Our natural tendency is to wish the hurt, or at least to coldly desire the good of those who hate us or who have hurt us or who have wounded us. But Jesus says, “No, positively, you will love them.” And by the way, He doesn't leave that up in the esoteric, airy-fairy realm of sort of feeling kindly about them in fleeting spurts. Notice how concrete He is. Look at verses 27 and 28. The end of 27, all of 28, He tells you three things you’re supposed to do towards those who do not love you. Here they are: “Do good to those who hate you, so your actions towards them are to be just and right and good and to seek their self interest. Secondly, you are supposed to bless those who curse you, so your speech about them is to be kind and good. And third, you are to pray for those who abuse you, not to pray down curses upon them, but to pray down blessings upon them.”
Some of you have been watching the train wreck at Coral Ridge Presbyterian Church over the last few months in the wake of Jim Kennedy's death and the new pastor, Tullian Tchividjian, coming on as the senior minister. He's the grandson of Billy Graham. There's been a large portion of the congregation that doesn't want him to be the pastor, and this last Sunday, about 400 of them tried to vote him out. And he was interviewed in the wake of that congregational meeting about these people that had been organizing against him and one of the things the interviewer asked, naturally, was, “Have you talked to you grandfather about this? What did Billy Graham have to suggest to you, Tullian, about this?” And one of the things Tullian said was, “My grandfather told me that there were things I could learn about myself and my ministry even from those who hate me, even from those who were my enemies, even from those who want me out, and I want to pastor the whole congregation, including those who want me out as the pastor.” I thought it was a wonderful response of forgiving spirit and of true Christian love that captures exactly what Jesus is talking about here — that we are to love those who do not love us, that we are to be good to those that have not acted in a good way towards us, that we are to bless those who speak ill of us, and we are to pray for those who do not have our best interest in mind.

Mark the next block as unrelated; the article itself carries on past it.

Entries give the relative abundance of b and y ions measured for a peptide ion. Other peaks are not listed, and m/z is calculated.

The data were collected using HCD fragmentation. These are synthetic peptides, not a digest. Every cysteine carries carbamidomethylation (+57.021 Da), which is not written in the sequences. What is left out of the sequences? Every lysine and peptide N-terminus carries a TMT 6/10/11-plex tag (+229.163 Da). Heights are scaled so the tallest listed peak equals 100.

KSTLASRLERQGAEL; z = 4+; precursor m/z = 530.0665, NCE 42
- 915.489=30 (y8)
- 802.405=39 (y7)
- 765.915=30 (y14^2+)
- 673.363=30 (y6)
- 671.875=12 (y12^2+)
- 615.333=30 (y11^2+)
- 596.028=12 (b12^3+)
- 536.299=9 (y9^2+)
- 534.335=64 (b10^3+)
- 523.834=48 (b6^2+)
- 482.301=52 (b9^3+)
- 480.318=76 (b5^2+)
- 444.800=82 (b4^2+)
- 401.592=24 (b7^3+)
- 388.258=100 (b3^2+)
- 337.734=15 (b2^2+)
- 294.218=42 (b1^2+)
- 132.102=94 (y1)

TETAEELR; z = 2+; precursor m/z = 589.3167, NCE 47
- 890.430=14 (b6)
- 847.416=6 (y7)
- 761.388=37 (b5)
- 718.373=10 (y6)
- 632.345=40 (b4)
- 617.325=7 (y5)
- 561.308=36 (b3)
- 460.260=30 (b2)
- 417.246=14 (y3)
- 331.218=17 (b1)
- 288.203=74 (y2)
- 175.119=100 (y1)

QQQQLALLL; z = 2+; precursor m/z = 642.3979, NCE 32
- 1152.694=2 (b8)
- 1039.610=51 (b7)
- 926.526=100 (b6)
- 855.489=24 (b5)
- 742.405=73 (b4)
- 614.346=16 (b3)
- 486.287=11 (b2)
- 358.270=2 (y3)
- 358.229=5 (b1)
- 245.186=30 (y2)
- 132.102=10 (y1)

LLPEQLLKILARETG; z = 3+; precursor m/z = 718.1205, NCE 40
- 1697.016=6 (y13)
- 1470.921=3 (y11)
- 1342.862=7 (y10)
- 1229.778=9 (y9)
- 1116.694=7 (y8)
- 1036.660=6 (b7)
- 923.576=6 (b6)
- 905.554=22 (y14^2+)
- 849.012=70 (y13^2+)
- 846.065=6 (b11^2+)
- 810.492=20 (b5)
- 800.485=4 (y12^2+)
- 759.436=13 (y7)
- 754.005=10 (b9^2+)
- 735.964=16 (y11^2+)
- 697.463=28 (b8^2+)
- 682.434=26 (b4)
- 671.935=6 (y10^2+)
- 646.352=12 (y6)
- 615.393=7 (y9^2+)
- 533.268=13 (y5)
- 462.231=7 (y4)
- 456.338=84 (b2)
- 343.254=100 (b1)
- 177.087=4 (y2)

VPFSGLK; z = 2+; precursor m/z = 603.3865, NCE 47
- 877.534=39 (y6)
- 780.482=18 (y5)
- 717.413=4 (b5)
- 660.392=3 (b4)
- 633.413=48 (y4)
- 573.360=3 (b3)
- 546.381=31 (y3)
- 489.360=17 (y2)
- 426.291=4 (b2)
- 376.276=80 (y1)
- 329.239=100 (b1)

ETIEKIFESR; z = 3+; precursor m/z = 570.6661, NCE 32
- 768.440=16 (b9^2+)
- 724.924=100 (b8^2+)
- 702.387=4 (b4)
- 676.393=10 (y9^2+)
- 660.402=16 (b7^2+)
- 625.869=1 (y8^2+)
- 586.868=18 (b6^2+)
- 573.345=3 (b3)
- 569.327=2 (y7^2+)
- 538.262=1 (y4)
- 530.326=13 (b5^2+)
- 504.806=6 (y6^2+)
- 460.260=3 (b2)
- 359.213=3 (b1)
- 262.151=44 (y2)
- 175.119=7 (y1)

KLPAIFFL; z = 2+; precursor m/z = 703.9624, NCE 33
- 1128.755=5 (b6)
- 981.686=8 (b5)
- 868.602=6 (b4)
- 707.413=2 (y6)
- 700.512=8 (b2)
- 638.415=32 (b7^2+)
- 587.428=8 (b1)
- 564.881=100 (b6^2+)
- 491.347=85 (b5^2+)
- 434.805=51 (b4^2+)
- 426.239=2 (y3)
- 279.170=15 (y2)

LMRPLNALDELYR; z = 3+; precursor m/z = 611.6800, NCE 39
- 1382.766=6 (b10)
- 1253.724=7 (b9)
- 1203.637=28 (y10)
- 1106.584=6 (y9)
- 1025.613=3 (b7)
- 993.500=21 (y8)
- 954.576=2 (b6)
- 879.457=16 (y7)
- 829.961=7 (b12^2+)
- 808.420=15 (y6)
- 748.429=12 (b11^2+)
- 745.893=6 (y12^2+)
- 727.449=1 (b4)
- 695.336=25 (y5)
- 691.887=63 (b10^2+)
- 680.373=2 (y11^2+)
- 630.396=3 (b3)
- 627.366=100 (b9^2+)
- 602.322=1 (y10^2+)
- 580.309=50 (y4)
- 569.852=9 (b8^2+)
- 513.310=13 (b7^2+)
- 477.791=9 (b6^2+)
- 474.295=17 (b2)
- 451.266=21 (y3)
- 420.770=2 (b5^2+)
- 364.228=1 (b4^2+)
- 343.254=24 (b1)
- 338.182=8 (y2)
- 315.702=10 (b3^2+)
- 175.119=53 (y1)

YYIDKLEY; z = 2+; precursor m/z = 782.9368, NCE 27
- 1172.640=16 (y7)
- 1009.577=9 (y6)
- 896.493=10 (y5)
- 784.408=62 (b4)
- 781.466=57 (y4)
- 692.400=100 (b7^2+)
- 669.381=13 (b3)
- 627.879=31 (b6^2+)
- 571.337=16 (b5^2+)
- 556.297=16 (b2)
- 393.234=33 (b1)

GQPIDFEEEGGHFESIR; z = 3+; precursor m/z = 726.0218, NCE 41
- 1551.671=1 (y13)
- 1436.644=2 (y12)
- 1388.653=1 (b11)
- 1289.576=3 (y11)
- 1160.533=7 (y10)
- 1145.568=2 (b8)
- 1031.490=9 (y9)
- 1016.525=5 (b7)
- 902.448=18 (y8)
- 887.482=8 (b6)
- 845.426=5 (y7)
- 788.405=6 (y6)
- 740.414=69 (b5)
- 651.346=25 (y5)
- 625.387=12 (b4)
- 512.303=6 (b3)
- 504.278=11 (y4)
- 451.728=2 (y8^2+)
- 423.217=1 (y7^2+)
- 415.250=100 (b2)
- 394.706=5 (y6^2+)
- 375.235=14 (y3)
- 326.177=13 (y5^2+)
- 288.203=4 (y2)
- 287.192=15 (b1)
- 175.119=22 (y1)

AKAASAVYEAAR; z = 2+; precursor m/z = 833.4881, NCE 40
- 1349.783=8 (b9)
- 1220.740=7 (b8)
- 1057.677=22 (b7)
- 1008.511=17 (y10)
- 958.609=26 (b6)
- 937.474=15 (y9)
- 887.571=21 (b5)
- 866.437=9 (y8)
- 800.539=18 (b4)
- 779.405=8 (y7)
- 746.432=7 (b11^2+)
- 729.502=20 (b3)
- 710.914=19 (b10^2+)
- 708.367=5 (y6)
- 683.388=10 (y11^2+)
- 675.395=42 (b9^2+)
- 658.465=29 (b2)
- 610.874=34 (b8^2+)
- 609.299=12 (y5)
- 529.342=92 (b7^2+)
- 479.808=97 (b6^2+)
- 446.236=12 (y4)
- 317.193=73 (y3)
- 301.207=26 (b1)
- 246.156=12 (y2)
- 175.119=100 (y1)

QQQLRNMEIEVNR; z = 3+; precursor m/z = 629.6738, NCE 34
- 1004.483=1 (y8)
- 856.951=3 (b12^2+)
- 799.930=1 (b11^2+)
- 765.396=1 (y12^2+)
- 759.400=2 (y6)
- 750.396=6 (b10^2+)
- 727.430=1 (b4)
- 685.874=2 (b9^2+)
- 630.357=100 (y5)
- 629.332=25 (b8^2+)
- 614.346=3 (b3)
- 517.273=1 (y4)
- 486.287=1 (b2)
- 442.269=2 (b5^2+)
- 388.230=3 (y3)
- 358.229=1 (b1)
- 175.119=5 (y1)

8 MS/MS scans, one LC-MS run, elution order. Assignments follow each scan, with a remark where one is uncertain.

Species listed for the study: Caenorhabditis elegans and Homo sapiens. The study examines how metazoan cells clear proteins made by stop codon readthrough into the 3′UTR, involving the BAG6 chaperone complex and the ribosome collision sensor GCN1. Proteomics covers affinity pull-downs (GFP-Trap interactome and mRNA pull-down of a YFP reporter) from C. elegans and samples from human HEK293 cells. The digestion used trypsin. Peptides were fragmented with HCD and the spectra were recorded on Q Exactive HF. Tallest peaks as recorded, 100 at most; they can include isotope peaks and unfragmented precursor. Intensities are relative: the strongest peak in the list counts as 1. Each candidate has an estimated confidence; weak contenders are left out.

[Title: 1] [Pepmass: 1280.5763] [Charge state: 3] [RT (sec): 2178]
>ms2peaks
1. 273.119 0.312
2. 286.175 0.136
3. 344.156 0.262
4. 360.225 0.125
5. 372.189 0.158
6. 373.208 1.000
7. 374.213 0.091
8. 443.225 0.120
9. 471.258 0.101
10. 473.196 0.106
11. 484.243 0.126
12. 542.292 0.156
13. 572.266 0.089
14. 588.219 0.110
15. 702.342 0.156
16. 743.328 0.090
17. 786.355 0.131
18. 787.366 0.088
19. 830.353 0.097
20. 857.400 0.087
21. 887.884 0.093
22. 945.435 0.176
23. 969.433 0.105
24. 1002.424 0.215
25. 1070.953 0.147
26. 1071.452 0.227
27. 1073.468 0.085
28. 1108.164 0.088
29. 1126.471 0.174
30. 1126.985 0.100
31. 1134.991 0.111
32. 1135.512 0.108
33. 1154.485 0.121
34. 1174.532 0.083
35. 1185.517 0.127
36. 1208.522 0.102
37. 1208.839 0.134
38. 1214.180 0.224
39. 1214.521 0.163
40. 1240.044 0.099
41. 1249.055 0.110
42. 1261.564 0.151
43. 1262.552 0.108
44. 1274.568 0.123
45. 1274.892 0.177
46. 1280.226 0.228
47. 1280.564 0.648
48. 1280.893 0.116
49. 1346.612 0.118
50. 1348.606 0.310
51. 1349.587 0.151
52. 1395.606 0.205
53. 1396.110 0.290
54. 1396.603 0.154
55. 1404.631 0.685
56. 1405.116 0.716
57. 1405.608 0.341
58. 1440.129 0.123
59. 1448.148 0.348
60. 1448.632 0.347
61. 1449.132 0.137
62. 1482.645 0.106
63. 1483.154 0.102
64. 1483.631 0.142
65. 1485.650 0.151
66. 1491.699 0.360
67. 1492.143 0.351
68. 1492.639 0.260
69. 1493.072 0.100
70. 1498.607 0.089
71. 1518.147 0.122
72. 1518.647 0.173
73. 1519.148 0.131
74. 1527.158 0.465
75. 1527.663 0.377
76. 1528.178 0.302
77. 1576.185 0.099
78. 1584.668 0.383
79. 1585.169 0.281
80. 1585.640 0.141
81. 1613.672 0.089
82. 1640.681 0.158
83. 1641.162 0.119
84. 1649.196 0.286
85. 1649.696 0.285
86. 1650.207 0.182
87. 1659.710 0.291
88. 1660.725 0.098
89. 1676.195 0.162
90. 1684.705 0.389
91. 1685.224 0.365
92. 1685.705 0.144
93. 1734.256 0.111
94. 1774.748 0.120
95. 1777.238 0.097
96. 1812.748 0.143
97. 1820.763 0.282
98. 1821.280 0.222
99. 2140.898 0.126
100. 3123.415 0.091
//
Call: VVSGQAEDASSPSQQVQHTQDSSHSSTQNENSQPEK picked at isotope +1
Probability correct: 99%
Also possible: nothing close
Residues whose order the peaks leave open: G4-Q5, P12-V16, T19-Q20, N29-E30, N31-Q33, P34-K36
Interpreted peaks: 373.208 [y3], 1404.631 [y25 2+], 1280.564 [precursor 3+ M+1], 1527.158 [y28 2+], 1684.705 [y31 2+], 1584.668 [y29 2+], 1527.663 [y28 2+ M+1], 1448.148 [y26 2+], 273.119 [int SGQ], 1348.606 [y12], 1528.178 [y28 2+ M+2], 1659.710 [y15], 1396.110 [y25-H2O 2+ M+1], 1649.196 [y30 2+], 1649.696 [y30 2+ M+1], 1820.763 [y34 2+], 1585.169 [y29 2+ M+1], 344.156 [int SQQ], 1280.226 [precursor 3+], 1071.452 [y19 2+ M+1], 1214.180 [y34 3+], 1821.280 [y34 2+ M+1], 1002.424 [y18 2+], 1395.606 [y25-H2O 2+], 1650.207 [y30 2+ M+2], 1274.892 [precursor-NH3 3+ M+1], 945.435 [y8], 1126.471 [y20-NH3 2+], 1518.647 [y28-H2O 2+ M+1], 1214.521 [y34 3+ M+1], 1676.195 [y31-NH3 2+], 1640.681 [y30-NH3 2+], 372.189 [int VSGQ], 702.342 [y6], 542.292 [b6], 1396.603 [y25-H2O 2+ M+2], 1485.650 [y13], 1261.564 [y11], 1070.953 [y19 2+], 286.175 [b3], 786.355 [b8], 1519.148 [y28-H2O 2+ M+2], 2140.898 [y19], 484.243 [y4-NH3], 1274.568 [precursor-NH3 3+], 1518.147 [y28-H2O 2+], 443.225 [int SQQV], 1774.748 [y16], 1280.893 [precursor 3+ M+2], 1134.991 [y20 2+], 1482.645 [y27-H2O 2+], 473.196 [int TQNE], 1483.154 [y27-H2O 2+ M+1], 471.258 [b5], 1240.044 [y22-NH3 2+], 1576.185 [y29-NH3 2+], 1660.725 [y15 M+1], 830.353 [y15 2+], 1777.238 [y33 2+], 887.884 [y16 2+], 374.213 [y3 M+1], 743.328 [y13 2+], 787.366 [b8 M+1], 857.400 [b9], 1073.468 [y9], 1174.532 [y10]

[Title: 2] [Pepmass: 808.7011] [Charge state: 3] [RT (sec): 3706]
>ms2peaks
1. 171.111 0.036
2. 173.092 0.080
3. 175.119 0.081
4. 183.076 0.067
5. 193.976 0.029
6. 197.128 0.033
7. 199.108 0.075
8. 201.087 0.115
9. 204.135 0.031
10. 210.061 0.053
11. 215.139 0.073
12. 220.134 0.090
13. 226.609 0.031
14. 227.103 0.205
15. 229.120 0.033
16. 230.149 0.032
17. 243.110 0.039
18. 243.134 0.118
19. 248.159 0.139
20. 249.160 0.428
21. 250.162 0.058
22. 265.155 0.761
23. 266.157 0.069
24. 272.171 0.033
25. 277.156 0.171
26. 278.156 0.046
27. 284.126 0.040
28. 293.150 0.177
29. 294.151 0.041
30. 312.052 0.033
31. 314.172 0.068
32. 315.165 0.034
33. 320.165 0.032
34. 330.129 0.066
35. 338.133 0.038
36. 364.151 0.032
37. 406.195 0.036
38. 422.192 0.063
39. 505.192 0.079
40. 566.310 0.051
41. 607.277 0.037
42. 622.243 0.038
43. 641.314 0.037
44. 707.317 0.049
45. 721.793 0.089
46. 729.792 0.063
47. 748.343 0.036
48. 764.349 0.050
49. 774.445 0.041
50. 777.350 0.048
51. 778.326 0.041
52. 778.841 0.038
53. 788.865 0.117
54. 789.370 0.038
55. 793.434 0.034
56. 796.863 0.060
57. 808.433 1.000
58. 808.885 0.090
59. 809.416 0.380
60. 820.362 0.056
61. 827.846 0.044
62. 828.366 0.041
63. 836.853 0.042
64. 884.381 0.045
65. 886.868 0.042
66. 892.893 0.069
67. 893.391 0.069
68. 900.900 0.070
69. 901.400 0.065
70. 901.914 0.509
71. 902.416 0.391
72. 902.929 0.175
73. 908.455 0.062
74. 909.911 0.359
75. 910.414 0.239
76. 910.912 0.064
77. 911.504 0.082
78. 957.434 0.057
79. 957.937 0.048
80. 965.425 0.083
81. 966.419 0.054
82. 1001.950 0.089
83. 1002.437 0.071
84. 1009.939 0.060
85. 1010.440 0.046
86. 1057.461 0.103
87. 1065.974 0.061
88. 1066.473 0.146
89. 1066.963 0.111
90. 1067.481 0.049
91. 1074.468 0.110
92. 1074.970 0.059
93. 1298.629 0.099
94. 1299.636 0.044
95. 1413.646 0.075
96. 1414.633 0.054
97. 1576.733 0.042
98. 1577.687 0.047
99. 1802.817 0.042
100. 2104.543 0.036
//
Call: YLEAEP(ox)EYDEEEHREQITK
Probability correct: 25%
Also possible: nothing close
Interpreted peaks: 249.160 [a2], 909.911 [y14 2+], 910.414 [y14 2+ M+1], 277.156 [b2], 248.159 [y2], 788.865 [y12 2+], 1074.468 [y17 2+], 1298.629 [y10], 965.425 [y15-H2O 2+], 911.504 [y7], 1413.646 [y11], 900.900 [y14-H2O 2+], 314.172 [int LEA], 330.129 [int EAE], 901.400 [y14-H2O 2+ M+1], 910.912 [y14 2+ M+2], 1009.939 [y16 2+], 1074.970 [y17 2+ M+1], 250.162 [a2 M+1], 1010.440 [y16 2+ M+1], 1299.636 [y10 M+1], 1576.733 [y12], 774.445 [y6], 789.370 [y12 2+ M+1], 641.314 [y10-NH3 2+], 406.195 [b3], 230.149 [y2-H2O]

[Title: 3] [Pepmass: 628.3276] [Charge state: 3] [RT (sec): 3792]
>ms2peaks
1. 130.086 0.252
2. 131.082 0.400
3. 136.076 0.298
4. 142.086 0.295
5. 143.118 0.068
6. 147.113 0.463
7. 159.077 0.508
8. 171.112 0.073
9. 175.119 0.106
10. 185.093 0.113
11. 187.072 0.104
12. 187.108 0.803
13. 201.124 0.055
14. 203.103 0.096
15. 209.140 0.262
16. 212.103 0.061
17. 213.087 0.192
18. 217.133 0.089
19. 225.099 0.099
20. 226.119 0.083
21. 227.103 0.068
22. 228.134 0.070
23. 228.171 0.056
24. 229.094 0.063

You know, it was said of Thomas Cranmer, that the quickest way you could become his friend was to do him wrong, and the minute you did him wrong, he would work so hard to love you back, that eventually he would win you as a friend. I think that is a glorious testimony to the Christian spirit of that great man, the Archbishop of Canterbury, Thomas Cranmer.
Jesus is telling us here that it is our duty as Christians to love those who do not love us. He means that we are to show practical kindness towards those who have no claim on our affections, who do not evoke any sense of delight in us, and who are actually seeking our harm. It is a radical, radical thing that Jesus is calling us to. Now one of the questions that ought to be popping up into your mind right now is, “How can I do this? How can I possibly do this?” And Jesus kindly tells us exactly how in this passage. There are two things in particular that I want you to see that He says in this passage that helps us to know how we are to love those who do not love us. Look first of all at verse 35. He says, “Love your enemies and do good, and lend, expecting nothing in return, and your reward will be great.” Now you may say right now, “Why in the world would God talk about rewarding you for loving someone from whom you are not to look for a reward in that relationship? Why would God talk about rewarding you for loving someone who's not going to love you back? Doesn't that seem to insert a selfish motive into your interaction with that person?” Not at all. How do relationships normally work? We love, either because we have been loved by the one we are loving or we love in hopes that our love will evoke a response of love from that person.